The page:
It was apparently the one distinguishing item that Ferguson could tell the two apart, but now there is so much more that divides the swashbuckling fullbacks plucked from Fluminese after catching the eye of the United scouts almost ten years ago.
Life for Rafael is rosy having established himself as the first choice right back while his Premier League peers selected him in the PFA team of the year. Fabio meanwhile, has the bitter taste of relegation in his mouth and has seen his football education hampered by events at QPR and will no doubt be glad that he can return to Old Trafford at the end of the season.
Rafael’s route into the first team has been a decidedly less troublesome one than Fabio’s with Gary Neville right back tenure coming to an end and right back alternative Chris Smalling hampered by injuries. Fabio, seen as a long term left back solution has also filled in at right back when called upon notably in the 2011 Champions League final, but a reinvigorated Patrice Evra and the acquisition of Alexander Buttner has made progress in the side even more difficult.
Both are clearly slick operators but the rashness and eagerness to jump into tackles that has blighted Rafael’s game like the one that cost United dearly in the Champions League tie against Bayern Munich in 2010 have become less frequent. That’s not to say they have entirely disappeared from his game though but Rafael’s decision-making has improved which has clearly come with more first team exposure and his attacking threat and crossing ability continues to be an asset.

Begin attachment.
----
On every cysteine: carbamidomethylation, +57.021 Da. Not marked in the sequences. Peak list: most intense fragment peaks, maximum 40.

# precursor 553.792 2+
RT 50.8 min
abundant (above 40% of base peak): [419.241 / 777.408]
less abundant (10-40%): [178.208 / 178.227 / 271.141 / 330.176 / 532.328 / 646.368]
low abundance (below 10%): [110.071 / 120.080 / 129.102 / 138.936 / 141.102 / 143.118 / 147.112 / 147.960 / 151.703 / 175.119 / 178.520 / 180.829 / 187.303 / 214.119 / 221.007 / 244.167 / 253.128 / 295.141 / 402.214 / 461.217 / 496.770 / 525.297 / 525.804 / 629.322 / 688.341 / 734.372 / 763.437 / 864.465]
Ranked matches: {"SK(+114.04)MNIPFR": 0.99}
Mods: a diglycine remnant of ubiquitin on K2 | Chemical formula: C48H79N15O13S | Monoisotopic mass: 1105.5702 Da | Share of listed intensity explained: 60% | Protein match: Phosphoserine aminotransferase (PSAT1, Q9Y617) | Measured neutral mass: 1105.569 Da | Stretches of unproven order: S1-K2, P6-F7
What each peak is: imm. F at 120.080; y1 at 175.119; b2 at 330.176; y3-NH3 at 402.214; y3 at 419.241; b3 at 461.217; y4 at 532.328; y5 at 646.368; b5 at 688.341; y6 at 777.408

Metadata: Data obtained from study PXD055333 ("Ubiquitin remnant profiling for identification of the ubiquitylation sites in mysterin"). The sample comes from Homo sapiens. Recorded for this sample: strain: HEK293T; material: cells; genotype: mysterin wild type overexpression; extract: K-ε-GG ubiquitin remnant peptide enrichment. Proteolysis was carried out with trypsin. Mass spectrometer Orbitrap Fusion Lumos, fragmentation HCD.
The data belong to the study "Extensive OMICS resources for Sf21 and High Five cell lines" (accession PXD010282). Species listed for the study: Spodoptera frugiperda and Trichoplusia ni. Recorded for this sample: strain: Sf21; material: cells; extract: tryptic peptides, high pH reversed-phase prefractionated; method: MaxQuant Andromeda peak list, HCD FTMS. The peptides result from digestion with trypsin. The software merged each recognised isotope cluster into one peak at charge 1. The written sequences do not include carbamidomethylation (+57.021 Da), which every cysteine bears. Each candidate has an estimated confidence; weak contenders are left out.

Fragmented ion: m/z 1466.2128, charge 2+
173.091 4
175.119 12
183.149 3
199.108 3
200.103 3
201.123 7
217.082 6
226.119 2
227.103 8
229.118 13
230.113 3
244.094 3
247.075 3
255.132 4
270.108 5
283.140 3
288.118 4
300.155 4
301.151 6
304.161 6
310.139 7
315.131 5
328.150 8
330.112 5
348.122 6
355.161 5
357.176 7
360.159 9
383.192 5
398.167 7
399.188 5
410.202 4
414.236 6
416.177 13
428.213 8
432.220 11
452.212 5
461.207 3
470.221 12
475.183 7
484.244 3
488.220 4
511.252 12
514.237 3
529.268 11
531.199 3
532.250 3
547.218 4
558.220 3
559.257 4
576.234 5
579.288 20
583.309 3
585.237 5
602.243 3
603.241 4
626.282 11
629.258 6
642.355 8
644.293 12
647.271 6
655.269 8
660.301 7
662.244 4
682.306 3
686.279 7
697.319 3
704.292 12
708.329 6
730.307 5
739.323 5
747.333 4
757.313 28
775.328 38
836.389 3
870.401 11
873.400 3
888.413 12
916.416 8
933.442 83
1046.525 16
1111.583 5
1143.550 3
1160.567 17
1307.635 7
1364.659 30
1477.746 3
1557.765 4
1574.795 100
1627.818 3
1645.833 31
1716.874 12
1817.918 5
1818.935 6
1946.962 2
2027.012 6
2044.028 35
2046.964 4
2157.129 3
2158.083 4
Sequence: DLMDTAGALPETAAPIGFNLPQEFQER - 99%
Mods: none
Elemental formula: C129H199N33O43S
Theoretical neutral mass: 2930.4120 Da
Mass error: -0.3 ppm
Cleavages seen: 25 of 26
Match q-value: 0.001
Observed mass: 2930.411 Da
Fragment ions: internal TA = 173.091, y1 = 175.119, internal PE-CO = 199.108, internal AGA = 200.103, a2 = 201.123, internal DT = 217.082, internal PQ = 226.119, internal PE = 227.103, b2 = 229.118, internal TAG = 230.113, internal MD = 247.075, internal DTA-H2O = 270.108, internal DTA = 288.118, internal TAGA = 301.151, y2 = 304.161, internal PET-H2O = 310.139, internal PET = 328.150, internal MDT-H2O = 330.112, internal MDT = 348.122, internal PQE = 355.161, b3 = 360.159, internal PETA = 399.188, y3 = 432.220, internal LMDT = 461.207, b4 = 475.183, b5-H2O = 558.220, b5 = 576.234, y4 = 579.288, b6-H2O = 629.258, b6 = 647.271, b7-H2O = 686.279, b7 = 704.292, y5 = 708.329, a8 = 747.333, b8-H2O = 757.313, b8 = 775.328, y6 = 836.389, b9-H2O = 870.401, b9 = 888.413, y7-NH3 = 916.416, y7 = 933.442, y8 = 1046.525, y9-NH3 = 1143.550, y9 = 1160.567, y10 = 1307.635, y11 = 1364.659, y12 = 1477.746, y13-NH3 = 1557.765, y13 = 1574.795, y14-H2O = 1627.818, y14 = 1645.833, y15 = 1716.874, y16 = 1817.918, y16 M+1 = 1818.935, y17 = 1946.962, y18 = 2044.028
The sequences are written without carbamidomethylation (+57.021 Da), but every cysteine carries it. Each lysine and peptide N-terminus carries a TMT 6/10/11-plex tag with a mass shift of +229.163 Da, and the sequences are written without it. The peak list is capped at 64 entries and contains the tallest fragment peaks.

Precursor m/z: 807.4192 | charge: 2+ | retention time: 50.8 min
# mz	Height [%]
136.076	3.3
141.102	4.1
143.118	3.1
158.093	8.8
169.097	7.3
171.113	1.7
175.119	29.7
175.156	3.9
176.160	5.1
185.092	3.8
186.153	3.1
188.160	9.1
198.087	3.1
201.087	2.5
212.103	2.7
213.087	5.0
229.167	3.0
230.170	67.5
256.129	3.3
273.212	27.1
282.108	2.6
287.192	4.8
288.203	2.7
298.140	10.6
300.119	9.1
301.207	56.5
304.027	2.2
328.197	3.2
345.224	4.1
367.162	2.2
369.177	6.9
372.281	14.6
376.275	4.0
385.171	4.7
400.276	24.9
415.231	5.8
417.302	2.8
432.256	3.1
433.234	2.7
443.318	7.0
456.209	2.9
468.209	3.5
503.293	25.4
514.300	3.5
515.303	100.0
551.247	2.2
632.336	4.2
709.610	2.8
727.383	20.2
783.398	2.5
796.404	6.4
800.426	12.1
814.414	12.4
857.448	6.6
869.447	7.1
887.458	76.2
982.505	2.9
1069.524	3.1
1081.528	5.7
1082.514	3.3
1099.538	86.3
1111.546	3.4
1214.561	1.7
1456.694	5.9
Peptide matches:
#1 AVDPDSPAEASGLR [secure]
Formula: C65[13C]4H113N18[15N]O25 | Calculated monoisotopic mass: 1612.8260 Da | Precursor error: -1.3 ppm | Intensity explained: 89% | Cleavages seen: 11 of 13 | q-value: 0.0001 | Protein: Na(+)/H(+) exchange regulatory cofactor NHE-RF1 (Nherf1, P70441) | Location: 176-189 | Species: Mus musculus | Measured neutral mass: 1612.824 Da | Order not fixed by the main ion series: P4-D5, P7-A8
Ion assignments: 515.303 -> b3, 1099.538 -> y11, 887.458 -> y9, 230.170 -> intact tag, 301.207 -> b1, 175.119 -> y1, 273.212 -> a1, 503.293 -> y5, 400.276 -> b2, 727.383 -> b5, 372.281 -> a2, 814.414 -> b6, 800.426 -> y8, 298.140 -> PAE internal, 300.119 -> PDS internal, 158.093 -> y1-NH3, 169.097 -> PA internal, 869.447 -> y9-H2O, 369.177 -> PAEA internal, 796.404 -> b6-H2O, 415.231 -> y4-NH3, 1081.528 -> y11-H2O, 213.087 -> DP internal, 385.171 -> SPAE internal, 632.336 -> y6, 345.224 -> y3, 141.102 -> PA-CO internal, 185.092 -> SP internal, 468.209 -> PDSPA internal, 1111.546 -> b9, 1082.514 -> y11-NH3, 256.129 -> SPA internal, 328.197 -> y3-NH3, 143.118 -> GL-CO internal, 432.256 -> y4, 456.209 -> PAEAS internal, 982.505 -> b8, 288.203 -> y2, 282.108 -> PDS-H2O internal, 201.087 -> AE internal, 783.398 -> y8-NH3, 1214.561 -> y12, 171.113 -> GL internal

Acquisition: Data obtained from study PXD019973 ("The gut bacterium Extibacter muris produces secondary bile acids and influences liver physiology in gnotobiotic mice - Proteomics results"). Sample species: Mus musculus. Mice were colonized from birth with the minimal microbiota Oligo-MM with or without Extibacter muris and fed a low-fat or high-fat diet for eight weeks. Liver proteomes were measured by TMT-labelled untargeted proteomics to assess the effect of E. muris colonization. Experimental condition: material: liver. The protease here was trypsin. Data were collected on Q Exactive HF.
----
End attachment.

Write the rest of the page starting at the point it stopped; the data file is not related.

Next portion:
Watching several games on TV and taking in two games at Loftus Road this season, League Cup ties against Walsall during the Mark Hughes era and the embarrassing defeat to MK Dons, life could not have been more different for Fabio compared to his brother Rafael this season. QPR have suffered from uncertainty in all areas of the pitch but at the back it has been most costly. Mark Hughes’s decision to loan a clearly talented player from his former manager and club looked like a good piece of business as QPR lacked quality in the full back ranks, but a combination of injury and two managers trying to juggle and rotate a host of new players didn’t make it the ideal surroundings for a young player to flourish.
That’s not to say that Fabio didn’t show what he was capable of during his time at QPR. In the few games where QPR showed signs of unity as a team, he impressed against Sunderland and Spurs when faced with direct, pacey attacking midfielders but in those League Cup games he did not escape the frustrations of disgruntled QPR supporters lambasting him for his poor delivery when he ventured forward.
Fabio once considered the more talented of the twins may not be progressing at the same rate as his brother Rafael, but at 22 his United future is by no means at an end. Another loan spell at a club with greater stability might suit both club and player with Evra’s form showing no signs of dropping and there will still be hope that the Brazilian twins can emulate the success of the Bury boys Gary and Phil Neville who once ruled the full back ranks at Old Trafford.